Thursday, July 12, 2012

Armoured Women

Back in 1934 Robert E. Howard help create a whole new genre of sword fantasy, the fearsome woman warrior.  Her name was Red Sonya and the story was The Shadow of the Vulture.  This inspired the later comic hero Red Sonja and then a movie was made which put Red Sonja into the Age of Conan.  So the ring linking two Robert E. Howard characters was forged.

Red Sonya/Red Sonja had another impact in the world of fiction.  More than a new genre was created, a new term was also birthed.  From thence onwards any story that featured a woman warrior in skimpy armor was called a 'Chick in Chainmail' story.  Esther Friesner and Baen Publishing then proceeded to turn the concept on its head with the publication of Chicks in Chainmail, a collection of short stories featuring woman warriors who proceed to prove who's really the baddest warriors.

So where is this going this post?  Is it supposed to be just on fiction and fantasy?  Not really.  Like the authors in Esther Friesner's book, the United States Army has come to a realization of a different sort, body armor designed for men really does not properly fit all the women in the military.  So they have gone back to the design board to address this uncomfortable matter.  I just have a problem with the Army invoking another fictional female warrior in their attempt to sell the new designs - Xena.  One thing I can say is, if the new armor is based on the Xena armor then the US military won't see any chicks in high-tech chainmail.  I am reserving judgement on the whole idea after the Army finally realized that the $5 billion ACU program was a dangerous bust.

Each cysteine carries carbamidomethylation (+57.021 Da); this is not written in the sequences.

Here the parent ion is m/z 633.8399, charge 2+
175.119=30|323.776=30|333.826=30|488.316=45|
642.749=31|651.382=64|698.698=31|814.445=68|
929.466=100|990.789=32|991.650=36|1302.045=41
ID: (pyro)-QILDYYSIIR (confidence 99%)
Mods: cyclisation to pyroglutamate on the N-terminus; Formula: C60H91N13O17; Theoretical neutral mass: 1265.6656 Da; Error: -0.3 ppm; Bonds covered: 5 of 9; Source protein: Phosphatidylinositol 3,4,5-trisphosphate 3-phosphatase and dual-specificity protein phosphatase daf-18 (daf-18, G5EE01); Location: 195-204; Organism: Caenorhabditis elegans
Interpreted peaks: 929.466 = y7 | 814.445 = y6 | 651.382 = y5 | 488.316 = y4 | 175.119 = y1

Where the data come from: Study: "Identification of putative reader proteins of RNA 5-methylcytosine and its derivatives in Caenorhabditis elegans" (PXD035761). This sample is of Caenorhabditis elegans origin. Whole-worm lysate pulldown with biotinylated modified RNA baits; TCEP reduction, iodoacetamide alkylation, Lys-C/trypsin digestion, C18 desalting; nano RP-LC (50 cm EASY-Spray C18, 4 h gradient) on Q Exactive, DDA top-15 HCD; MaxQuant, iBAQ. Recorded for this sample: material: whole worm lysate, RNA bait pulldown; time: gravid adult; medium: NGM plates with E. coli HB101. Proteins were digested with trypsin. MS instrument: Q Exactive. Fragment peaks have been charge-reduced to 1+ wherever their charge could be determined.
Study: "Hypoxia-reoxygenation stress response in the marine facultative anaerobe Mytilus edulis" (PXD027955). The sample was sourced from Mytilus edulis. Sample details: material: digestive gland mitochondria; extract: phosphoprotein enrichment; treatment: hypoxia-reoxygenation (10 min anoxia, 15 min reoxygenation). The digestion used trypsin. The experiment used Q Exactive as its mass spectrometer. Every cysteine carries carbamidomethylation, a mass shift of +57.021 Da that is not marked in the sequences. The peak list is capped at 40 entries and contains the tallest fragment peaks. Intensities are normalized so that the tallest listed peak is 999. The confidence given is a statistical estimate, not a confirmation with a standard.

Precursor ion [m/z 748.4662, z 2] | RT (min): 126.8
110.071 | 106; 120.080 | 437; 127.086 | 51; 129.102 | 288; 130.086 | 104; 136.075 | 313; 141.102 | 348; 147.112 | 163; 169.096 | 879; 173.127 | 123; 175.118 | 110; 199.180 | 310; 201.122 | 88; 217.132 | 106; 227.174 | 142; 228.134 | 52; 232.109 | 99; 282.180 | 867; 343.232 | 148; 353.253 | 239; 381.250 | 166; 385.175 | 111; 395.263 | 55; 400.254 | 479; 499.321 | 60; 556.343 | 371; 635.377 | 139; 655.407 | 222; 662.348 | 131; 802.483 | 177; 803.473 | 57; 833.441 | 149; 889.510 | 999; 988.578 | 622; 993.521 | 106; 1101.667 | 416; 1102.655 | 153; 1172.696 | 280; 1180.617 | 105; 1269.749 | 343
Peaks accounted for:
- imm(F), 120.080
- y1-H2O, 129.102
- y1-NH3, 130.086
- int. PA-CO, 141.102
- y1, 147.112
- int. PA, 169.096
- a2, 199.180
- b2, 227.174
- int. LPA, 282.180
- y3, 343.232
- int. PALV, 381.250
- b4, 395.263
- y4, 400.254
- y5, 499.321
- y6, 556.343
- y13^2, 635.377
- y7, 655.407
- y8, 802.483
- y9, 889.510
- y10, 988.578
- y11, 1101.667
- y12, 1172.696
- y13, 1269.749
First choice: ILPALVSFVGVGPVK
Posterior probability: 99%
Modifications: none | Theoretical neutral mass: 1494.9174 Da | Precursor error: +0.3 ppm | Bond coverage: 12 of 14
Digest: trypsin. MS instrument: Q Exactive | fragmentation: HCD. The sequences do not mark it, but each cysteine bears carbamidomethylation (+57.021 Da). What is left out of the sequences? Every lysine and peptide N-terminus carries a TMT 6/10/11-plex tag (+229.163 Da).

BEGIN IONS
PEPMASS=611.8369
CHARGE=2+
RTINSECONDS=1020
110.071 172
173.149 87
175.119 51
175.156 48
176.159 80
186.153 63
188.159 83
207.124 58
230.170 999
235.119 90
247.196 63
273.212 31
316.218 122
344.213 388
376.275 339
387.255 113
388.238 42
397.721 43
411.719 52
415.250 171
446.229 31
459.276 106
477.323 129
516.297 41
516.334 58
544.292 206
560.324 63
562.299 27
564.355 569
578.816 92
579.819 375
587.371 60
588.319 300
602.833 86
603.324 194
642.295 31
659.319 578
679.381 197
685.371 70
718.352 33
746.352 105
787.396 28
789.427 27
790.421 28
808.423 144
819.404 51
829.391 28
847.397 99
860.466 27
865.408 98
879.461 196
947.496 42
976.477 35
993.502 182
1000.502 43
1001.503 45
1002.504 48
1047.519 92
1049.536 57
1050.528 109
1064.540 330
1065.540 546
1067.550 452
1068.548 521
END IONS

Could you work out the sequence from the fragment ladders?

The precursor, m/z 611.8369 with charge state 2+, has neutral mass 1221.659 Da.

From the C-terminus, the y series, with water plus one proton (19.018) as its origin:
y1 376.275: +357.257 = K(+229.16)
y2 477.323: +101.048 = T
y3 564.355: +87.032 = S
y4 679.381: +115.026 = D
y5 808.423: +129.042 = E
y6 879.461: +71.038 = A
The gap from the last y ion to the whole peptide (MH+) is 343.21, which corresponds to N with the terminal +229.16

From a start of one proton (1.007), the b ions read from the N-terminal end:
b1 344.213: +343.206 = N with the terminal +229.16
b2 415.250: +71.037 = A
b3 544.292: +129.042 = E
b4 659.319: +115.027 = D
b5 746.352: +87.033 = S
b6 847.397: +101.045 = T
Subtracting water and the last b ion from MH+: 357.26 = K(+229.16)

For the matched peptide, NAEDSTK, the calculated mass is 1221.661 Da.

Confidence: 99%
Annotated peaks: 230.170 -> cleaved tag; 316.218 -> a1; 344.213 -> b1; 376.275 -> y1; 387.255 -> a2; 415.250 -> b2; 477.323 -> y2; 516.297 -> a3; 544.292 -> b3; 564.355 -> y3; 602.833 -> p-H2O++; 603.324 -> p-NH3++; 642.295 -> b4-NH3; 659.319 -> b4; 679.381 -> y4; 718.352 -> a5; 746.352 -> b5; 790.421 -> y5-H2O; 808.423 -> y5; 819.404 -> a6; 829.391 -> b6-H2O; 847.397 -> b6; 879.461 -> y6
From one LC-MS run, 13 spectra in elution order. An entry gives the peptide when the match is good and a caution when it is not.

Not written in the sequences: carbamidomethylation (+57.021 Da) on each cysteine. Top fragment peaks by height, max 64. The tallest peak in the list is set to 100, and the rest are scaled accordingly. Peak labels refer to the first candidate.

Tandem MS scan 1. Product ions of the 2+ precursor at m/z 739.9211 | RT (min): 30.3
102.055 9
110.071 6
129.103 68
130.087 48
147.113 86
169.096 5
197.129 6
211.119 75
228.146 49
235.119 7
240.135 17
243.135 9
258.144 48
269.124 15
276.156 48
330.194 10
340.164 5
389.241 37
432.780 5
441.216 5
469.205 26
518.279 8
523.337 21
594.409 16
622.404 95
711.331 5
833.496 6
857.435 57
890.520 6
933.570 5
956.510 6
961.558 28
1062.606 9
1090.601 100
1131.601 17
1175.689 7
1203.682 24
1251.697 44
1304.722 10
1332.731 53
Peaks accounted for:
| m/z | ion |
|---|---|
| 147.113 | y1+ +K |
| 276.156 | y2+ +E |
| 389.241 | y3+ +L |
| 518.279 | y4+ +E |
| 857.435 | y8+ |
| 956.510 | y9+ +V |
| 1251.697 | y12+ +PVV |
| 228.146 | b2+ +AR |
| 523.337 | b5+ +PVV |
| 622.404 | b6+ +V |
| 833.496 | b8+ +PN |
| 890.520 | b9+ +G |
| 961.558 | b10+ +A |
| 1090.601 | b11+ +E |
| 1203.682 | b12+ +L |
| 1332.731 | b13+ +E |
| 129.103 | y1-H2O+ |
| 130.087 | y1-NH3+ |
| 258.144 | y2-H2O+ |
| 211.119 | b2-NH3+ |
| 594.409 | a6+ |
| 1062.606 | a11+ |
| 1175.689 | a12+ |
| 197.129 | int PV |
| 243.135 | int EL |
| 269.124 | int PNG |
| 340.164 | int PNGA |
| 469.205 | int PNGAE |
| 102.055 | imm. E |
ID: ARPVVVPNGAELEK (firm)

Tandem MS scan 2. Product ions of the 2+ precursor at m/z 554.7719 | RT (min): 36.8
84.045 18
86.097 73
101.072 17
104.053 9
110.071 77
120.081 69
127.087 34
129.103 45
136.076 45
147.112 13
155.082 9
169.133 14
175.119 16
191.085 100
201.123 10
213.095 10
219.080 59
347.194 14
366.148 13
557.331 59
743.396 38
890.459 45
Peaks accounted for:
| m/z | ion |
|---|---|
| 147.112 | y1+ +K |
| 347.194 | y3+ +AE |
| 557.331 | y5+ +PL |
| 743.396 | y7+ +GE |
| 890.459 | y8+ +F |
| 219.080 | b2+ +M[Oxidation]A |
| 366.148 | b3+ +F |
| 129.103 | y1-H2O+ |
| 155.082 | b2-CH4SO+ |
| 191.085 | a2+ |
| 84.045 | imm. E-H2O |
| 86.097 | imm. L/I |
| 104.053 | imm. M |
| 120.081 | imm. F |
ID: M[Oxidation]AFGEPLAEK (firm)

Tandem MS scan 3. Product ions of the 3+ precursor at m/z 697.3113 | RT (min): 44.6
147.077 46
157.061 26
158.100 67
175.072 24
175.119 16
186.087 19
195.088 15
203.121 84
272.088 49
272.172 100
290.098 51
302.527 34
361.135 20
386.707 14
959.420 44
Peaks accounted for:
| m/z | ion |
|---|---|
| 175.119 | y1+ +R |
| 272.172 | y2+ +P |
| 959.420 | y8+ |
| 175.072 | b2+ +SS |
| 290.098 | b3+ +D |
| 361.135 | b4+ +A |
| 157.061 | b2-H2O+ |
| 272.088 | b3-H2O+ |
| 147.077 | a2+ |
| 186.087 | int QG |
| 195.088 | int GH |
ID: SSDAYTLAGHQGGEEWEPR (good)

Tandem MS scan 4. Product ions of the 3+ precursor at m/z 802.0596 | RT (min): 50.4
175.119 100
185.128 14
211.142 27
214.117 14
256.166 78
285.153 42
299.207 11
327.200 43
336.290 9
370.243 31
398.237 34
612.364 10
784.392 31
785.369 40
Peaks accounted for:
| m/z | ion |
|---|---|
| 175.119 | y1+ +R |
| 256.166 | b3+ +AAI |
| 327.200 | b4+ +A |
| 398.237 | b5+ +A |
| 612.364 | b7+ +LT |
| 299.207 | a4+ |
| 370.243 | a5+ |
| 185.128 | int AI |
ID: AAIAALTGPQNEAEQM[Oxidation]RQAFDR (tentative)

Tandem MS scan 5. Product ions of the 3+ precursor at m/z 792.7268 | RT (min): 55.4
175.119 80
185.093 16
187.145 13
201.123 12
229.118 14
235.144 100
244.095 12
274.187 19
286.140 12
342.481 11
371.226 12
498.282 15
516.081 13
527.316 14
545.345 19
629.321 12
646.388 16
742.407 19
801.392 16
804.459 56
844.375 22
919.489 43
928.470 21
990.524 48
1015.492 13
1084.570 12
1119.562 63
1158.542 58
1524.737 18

Looking forward in time, if the Army is successful in creating more female friendly body armor, will the Knight Sabre HardSuits be far behind?


Taranaich said...

Of course, Howard's original Red Sonya was rather differently attired from her comics descendent:

From under a steel cap escaped rebellious tresses that rippled red gold in the sun over her compact shoulders. High boots of Cordovan leather came to her mid-thighs, which were cased in baggy breeches. She wore a shirt of fine Turkish mesh-mail tucked into her breeches. Her supple waist was confined by a flowing sash of green silk, into which were thrust a brace of pistols and a dagger, and from which depended a long Hungarian saber. Over all was carelessly thrown a scarlet cloak.

Sonja with a J was clad in similar attire in her first few issues before Esteban Maroto did some pinup art in the mail bikini, and it stuck for a long time.

Doo Doo Econ said...

Chicks in chainmail has a ring (pun)

Doo Doo Econ said...

Oh, come checkout theslobs.org for Batman vs. Occupy http://www.theslobs.org/view.aspx?url=http://blog.doodooecon.com/2012/07/batman-vs-occupy-in-dark-knight-rises.html&title=Batman+vs+Occupy+in+Dark+Knight+Rises&category=Bain+Capital&author=Doo+Doo+Econ

rickl said...

"Skimpy armor" made me go "heh".

Anna said...

Taranaich, I admit it was the comic version that spawned it. Not Howard's original.

Doo Doo Econ, yes the ring of dagger glancing off ring-mail.

Rickl, glad it got the Moron ring of approval.

Baggy breeches said...

These Jodhpurs are baggy from waist to knee and are tight from knee to ankle.